Oakland teachers, who have been working without a contract for a year, gave a new meaning to school board drama last night; they greeted the new superintendent and the school board behind theater masks. According to union president Betty Olson-Jones, the masks were “a visual representation of the state administration from a teachers perspective.”
“Teachers have been treated like cogs in a wheel, like pawns on a chessboard,” she said, before adding that “A teacher’s working conditions are a child’s learning conditions.”
So, yes, plenty of familiar rhetoric, but there were a number of new voices, too. Teachers talked about larger class sizes this fall, the scarcity of special needs aides, new testing for kindergartners (timing how fast they can read the alphabet), losing great teachers to better-paying school districts, and the challenges posed by high staff turnover.
A teacher at an elementary school in the hills was so choked up she could barely get her story out: The school secretary, who apparently was being paid late, had just had a lock put on her apartment because she wasn’t able to make the rent.
On school financing: The teachers made a case for the new superintendent, Tony Smith, and school board to change or do away with Oakland’s school budgeting system, which was designed to give schools more flexibility and autonomy in spending. Some love “Results-Based Budgeting,” and some hate it. It’s controversial, because not only is each school responsible for setting its own budget, but its actual teacher salaries come out of its bottom line. So if a school has a bunch of new teachers on the lower end of the salary scale, it has more money left over for other things.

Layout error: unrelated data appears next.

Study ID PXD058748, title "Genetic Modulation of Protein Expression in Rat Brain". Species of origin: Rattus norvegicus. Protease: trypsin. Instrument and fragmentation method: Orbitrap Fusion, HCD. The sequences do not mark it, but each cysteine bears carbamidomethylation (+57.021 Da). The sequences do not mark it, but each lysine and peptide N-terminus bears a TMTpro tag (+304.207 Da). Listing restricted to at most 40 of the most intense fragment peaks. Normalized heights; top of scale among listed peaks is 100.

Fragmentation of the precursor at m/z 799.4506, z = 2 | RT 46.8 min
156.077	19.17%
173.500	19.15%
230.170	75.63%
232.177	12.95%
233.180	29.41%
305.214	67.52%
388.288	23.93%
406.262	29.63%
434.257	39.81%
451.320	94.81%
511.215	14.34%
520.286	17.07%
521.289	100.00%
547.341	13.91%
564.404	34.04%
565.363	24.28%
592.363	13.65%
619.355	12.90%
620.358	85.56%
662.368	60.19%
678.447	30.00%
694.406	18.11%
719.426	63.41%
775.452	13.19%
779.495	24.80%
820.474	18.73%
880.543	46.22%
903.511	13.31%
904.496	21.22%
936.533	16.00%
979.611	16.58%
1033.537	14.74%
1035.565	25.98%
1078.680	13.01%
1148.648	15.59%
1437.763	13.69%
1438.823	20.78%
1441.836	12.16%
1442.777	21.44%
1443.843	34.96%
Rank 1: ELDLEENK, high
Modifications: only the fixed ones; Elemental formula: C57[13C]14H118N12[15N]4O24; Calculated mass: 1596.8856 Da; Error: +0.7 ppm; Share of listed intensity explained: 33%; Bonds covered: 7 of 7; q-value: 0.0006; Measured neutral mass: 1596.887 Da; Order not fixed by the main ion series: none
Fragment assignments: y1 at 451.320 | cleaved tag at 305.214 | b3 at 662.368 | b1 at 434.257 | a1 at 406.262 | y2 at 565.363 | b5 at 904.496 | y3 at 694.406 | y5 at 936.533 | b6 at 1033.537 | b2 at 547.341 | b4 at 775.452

Union leaders — who are, for the most part, veteran teachers — say principals are under pressure to hire more new, lower-paid teachers so they have more money for other expenses. (Principals: Is this true?)
On charter schools: No surprises here. The publicly funded, independently run (and in Oakland, union-free) charter schools were blasted by one speaker after the next. California Connections Academy, a home-based, online charter school model that wants to open a Bay Area headquarters in Oakland, took a good deal of public ridicule. (“I really thought I had heard everything, seen everything, until I heard the last presentation,” Olson-Jones told the board.)
Some bargaining background: In late June, just before the new superintendent started and the board regained much more of its governing authority, then-State Administrator Vince Matthews declared impasse in contract negotiations, a move that rankled the union. Impasse means a neutral mediator steps in and determines whether an agreement can be hashed out, or whether fact-finding should begin.
There is a pretty big gulf between the two sides, at least with salary. The union is asking for a 15 percent pay raise, across the board — it originally asked for 20 percent — and the district has proposed a 3 percent cut.